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The other cold war : [book review] Byrne, Jeffrey Sep 1, 2013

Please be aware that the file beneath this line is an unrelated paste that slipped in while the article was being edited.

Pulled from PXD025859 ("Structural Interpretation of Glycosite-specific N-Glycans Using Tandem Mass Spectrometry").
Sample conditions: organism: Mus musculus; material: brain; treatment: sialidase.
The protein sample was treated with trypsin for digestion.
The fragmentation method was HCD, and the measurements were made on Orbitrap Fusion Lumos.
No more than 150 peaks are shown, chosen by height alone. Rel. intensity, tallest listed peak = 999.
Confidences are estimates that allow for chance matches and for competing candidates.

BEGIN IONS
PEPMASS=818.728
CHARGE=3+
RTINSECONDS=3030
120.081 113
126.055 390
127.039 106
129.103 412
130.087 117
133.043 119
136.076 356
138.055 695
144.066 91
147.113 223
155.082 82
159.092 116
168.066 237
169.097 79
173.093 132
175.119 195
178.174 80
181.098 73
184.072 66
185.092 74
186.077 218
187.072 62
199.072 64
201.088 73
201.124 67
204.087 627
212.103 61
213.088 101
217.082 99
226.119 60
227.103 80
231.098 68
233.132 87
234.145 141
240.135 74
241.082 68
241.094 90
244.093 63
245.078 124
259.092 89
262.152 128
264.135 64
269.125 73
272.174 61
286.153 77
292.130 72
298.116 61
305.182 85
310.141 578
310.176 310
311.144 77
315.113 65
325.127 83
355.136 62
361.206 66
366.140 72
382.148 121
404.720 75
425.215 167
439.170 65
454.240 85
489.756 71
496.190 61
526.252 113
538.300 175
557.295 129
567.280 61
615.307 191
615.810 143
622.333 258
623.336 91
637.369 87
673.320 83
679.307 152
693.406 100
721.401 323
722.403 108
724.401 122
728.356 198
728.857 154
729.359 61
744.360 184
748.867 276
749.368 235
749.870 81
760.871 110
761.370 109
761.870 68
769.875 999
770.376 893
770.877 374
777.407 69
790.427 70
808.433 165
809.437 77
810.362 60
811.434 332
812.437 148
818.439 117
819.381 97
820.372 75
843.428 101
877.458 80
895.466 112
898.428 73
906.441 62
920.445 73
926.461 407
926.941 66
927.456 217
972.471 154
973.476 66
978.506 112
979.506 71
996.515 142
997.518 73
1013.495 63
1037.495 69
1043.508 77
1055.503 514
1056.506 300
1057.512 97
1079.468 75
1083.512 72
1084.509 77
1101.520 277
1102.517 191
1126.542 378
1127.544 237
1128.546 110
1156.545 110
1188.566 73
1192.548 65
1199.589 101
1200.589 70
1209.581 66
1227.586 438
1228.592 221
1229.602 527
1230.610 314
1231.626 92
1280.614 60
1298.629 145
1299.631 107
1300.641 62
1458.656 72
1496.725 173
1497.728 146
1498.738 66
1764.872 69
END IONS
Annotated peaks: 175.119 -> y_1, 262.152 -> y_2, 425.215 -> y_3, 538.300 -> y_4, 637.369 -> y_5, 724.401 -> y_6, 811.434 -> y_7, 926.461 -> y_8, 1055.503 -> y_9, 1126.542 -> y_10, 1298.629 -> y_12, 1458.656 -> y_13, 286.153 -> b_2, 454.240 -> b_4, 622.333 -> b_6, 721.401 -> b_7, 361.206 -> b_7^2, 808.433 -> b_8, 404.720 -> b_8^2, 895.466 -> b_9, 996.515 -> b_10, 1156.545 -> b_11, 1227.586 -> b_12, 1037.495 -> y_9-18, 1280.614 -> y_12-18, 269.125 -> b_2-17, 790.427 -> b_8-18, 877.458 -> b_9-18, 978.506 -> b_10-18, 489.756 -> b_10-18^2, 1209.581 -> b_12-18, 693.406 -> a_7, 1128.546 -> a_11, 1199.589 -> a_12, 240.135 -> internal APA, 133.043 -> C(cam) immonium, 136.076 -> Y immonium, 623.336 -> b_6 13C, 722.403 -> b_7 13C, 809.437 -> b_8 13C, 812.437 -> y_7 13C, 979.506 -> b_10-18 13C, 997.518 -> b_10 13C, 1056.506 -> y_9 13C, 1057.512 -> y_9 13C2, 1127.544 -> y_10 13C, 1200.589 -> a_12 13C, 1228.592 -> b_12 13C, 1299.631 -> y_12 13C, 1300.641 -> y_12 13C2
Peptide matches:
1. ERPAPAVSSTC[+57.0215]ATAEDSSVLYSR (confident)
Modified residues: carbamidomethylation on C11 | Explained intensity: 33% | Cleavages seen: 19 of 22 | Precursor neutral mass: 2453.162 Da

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Pacific Affairs: Volume 86, No. 2 ? June 2013384assigned it to our undergraduates?and is also a delight for those researchers who have wondered what the original sources say and how those kinds of decisions were reasoned and understood. This approach succeeds because of the special magnifying lens the author uses, closely contrasting two people who are, as Kennedy says, ?usually studied in isolation.? The result takes the reader beyond the conventional historic limits of ?China? and ?India,? and is ground-breaking.Simon Fraser University, Burnaby, Canada Robert S. Anderson THE OTHER COLD WAR. Columbia Studies in International and Global History. By Heonik Kwon. New York: Columbia University Press, 2010. xi, 211 pp. US$50.00, cloth. ISBN 978-0-231-15304-1.Near the mid-point of this slim but thought-provoking book, Heonik Kwon recounts how for one Vietnamese family the Cold War ended not with the Eastern European upheavals of 1989, but rather in 1996, when an elderly mother finally made the choice to publicly commemorate both of her sons, who had died on opposite sides of her country?s prolonged and deeply internationalized civil war. Her belated decision to place the photograph of the son who died in the service of the South Vietnamese army alongside that of his ?red hero? brother poignantly encapsulates Kwon?s trenchant critique of the prevailing interpretation of the Cold War as a historical era. As a social ethnographer who has written extensively on commemoration in Korea and Vietnam, Kwon has good reason to object to the popular portrayal of the Cold War as a ?long peace,? arguing that such a narrative displays an excessive focus on the relatively tranquil Western and Soviet experiences of a period that witnessed very real and costly conflicts in other parts of the world. The Other Cold War makes a passionate and compelling case for shifting our perspective from the Northern Hemisphere?s experience of a largely metaphorical or ?imaginary? bilateral conflict to, in contrast, a more socially and culturally oriented ?bottom-up? analysis of the so-called ?peripheral? regions of the developing world, where the fighting was frequently very ?hot? and state terror nearly ubiquitous. In his quest for a comprehensive new narrative for the Cold War era, Kwon has produced a heady historiographical and intellectual meta-analysis rather than a survey. While the book?s central section does draw more heavily on the author?s own first-hand research in South Korea and Vietnam, for the most part The Other Cold War is a dense and impressively wide-ranging exploration of the scholarly literature from several disciplines including history, anthropology, and social and cultural theory. For nearly 160 restless pages, the author interrogates the contributions of such broad subjects as postcoloniality, race and culture to our understanding of the Cold War, 385Book Reviewspromiscuously juxtaposing diverse theorists like Hannah Arendt, Slavoj Zizek and Dipesh Chakrabarty with prominent historians of international relations such as Marilyn Young, Bruce Cumings and Odd Arne Westad, whose work generally epitomizes archival empiricism. These inquiries frequently reward the reader?s concentration by recontextualizing seemingly familiar ideas or making novel connections between them. For example, Kwon suggests that Clifford Geertz?s ?understanding that political power can be about ?display, regard, and drama? originates ? in part from his observation of cold war politics as spectacle and drama in 1950s and 1960s America (and this is why his theory of symbolic power appeals to students of America?s cold war culture)? (151). Alternatively, in his discussion of postcolonial historiography, he questions the viability of Chakrabarty and Partha Chatterjee?s efforts to provincialize the Western experience of modernity on the basis that they neglect the extent to which the Cold War?s bilateral political imperatives immediately preoccupied postcolonial elites and replaced the power dynamics of the colonial era (127-129). That said, a shortcoming of Kwon?s historiographical summary is that he probably exaggerates the dominance of the Western-centric, geopolitical ?long peace? narrative in the first place. Mostly closely associated with John Lewis Gaddis (to Kwon?s mind at least), this narrative may still predominate in the public sphere, but for at least a decade now the ?new international history? has already been very oriented around the production of bottom-up, non-Western and global narratives. It is clear that Kwon does recognize this recent historical trend because he draws heavily on the work of those who exemplify it, such as the aforementioned Young and Westad, among others. Indeed, Columbia University Press has published The Other Cold War as part of a series overseen by two pioneers of the new international/global history, Matthew Connelly and Adam McKeown. Still, the initial impression that Kwon might be constructing a ?long peace? unnecessarily distracts from this book?s real accomplishments. Of those accomplishments, perhaps the most important is to remind would-be ?new international historians? of the importance of searching for an ambitious, comprehensive new narrative of the Cold War. This book offers a refreshing reminder to those of us engaged in that endeavour that for all of the methodological innovations and novel contributions of the new wave of international history, a collective paradigm shift has not yet occurred. Certainly, Kwon does not yet have all the answers or a clear vision of the end goal, but he poses many of the right questions and provides an extremely valuable assessment of the road thus traveled. For this reason, The Other Cold War should quickly become necessary reading for all those interested in the global historiography of the late twentieth century.The University of British Columbia, Vancouver, Canada Jeffrey James Byrne